In much of central and western Europe, science groups are typically international and communication between scientists is often in English. This is not universally true: at the German weather service for example, all internal communication, including between scientists, happens in German, including with foreign scientists working at DWD (but with foreign visiting scientists they will speak English). I'm told it's the same at the French weather service. But even this is not universal, as I've seen some groups that try to accommodate for non-German speaking scientists. Elsewhere, there are scientists and engineers in Russia who understand (almost) no English at all (I don't have statistics on how common this is, but anecdotally it's not exceptional, based on experiences by a colleague who went to a spectroscopy conference in Russia).

In the end, any general answer will be too general to be useful. One way to find out for a specific institute or group is to look for vacancy notes, which may or may not include language requirements. For example: the Swedish weather service publishes scientists vacancy notes in (both Swedish and) English and include an encouragement to learn Swedish if hired. The German and French ones mostly advertise them in German or French respectively only and include a requirement for a moderate command of the language (usually CEFR B1 or B2, but I've seen everything from optional A2 to required C2). It's safe to assume that if they require to know the language of the country at B2 level, that communication normally happens in the language of the country.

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    Elsewhere, there are plenty of scientists in Russia who don't understand any English. Do you mean conversationally, or at all? I'd be quite surprised if it were the latter, because not having access to the vast body of English-language science literature seems like it would be a massive handicap. – dandan78 Oct 2 at 9:11
  • @dandan78 Anecdotally, my impression is almost not at all. A colleague went to a scientific meeting on spectroscopy in St. Petersburg which was supposed to be international, but in reality almost all was presented in Russian. After the colleague gave his presentation (in English), a Russian scientist approached him and in very poor English told him he didn't understand anything he had said, but that the plots looked interesting. I agree that it's a massive handicap to lack access to English language science literature yet it appears that this does happen. – gerrit Oct 2 at 9:35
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I'm British, and spent 12 months as a placement student at CERN from 1995 to 1996. I believe that everyone had to have a reasonable competency in either English or French. They were then taught the other. I was already very good at French, hence I was placed in the top class for French, in which we spoke almost exclusively in French, learning some quite complex grammar. My fellow British student spoke no French, was placed in the bottom class, and after 12 months could get by. Some of his classmates, one Austrian in particular had no interest in learning French, and spent most lessons doodling high energy physics stuff.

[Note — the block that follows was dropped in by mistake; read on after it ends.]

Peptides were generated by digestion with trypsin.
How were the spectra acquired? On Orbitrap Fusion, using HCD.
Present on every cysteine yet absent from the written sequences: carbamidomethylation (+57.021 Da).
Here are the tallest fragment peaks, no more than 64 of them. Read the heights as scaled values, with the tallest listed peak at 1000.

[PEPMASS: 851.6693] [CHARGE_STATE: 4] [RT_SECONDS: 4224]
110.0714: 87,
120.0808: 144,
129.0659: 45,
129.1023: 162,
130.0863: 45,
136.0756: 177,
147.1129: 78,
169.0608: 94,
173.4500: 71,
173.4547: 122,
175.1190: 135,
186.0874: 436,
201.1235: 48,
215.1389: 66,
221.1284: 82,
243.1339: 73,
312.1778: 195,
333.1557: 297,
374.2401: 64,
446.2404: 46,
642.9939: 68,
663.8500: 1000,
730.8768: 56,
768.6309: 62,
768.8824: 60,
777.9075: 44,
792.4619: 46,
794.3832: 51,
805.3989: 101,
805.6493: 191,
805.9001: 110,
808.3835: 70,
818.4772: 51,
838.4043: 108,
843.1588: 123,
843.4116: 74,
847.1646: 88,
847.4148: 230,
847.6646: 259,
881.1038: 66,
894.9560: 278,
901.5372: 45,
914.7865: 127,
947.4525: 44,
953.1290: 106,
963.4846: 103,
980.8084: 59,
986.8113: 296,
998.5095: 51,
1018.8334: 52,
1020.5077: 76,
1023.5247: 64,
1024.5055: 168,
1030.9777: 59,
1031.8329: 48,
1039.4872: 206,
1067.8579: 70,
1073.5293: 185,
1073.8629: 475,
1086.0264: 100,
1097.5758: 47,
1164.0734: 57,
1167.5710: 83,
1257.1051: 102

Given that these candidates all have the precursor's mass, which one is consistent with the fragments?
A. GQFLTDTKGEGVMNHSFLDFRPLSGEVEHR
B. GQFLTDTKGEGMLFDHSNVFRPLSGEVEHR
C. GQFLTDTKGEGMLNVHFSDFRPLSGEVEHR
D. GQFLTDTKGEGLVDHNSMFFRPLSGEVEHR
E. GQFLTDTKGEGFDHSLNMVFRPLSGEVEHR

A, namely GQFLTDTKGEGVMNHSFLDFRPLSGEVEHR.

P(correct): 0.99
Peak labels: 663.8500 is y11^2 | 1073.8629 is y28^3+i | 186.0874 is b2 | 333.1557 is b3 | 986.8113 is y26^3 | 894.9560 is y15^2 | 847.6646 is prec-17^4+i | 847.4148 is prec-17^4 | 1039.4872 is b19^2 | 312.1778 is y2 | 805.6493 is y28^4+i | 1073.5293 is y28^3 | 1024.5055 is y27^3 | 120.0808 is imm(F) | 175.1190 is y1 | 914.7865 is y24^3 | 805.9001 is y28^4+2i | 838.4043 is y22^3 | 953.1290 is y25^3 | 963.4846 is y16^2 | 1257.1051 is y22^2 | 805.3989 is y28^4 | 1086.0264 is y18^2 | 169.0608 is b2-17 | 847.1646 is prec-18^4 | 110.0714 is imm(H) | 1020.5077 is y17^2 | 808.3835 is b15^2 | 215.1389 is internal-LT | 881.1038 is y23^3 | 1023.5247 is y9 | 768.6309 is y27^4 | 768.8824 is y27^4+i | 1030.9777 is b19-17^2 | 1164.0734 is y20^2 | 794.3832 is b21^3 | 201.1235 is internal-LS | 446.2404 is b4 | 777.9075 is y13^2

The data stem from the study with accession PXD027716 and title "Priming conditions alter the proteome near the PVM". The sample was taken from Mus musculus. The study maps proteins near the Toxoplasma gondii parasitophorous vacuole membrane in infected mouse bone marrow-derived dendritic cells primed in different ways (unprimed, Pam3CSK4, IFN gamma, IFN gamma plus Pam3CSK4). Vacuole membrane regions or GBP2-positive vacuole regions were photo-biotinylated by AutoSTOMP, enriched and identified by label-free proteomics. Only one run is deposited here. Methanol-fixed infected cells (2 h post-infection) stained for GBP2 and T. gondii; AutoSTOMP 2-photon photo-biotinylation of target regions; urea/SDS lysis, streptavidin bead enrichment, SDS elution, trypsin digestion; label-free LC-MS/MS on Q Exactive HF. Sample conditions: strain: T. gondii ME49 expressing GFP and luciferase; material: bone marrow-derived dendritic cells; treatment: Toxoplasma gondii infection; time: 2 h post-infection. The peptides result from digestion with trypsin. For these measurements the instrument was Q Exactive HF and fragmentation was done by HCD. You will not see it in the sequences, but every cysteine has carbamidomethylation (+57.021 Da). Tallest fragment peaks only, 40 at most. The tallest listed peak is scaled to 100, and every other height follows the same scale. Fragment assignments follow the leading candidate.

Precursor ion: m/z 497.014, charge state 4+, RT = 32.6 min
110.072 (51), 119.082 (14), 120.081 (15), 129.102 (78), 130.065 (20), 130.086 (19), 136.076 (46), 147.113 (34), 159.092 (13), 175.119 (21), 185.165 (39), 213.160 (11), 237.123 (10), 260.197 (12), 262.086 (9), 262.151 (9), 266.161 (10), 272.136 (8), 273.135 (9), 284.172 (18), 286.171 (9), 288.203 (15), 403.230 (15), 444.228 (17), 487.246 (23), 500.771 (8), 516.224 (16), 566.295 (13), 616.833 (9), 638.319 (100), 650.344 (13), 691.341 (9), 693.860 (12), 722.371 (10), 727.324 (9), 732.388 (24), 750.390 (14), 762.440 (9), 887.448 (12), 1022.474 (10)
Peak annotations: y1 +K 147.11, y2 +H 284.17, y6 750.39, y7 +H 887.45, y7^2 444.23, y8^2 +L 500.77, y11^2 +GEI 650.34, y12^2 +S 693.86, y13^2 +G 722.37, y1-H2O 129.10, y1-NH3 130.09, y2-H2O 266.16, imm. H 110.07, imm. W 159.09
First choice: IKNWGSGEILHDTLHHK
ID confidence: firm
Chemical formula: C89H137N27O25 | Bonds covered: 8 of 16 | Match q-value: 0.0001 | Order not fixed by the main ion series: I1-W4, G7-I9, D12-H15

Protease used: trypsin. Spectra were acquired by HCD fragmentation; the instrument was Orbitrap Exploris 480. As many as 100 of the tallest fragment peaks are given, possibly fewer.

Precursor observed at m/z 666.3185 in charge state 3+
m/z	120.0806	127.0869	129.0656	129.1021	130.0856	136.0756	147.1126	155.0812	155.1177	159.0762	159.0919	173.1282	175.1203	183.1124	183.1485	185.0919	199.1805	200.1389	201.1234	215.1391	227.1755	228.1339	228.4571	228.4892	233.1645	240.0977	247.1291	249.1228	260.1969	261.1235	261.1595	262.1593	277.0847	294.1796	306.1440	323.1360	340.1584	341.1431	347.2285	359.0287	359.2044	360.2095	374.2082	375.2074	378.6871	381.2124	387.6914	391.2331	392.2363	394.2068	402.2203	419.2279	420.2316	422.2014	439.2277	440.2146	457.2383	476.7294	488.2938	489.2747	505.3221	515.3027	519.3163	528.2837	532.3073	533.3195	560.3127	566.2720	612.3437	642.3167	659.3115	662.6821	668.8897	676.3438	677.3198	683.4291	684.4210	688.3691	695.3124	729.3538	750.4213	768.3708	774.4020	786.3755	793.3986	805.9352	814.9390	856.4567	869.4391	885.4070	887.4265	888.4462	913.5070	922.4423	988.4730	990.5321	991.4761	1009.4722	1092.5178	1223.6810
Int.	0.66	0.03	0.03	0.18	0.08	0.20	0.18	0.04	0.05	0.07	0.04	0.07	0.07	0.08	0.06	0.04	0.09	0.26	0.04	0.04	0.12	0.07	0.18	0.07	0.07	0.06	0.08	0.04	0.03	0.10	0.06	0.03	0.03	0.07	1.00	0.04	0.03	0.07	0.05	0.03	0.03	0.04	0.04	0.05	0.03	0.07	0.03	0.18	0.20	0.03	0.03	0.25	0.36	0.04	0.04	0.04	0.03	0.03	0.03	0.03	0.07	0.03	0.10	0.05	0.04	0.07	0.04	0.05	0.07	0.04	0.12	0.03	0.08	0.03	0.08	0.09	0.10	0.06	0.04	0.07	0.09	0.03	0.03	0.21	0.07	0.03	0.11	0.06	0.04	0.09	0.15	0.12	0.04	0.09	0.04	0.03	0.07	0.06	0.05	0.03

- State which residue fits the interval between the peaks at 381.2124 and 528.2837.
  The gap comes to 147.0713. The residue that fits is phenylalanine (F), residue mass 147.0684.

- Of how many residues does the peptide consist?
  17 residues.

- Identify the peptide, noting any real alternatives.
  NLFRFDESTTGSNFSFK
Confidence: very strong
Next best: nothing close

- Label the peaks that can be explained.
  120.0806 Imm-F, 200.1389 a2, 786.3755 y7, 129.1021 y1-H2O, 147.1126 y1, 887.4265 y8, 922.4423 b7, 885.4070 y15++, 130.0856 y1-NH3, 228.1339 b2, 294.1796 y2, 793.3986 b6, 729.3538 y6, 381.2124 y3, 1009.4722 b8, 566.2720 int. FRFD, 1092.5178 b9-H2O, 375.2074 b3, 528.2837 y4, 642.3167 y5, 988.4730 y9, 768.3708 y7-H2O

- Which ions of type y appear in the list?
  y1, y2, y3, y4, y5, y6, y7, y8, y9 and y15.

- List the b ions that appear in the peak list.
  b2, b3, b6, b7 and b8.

My office consisted of three Spaniards and me. Our immediate manager was a French-speaking Belgian. His manager was Swedish. His manager was British (and was an old boy of the local rival school to me in Coventry, by huge coincidence). Thus, most conversation amongst us was in English.

In the final week of my time there, the Belgian explained something to the Spaniards and a visiting Parisian in French, then came to explain it to me in English. I told him I already heard. This was the first time he realised I was pretty much fluent in French, and swore/laughed for a while, when he realised that he'd never once thought to ask. In the staff restaurants, most nationalities mixed a lot, and spoke either English or French, depending on the make-up of the group, with the preference tending towards English. The Spanish didn't mix so much, not for any other reason than keeping different working hours (MUCH longer lunch etc). Likewise for socialising outside of work. My "gang" was mostly British, Dutch, Belgian, French, Spanish, Austrian and German, and we mostly spoke English if addressing the whole group, but obviously the French and Belgians spoke to each other in French, and the Germans/Austrians used German.

For meetings and technical discussions, it was almost 100% English, unless it was known that everyone present was happier with another language.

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I work in an international research institution in a German speaking country. The standard language on campus is English and all communication, meetings, events etc. are either in English or in English and German simultaneously. Private conversation usually depends on the languages shared by the people in the conversation, as pointed out by lighthouse keeper. With some people I even speak English in private even though we share other languages because, in my experience, once you get used to using a certain language with a person, that language sticks.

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I've only been to such institutes, mainly ESRF, as a visitor, but English was the practical working language, used for a lot of conversations, and everything official (the latter in addition to French). Training was delivered in English. Almost every conversation seemed to have people of many nationalities, and took place in English. This was both for true work matters, and going to lunch with the group I was visiting, but it wasn't a courtesy to me specifically - other groups did the same. The only I times I spoke French on the site were getting food in the canteen, and a brief conversation in the bike parking with someone who turned out to be German anyway.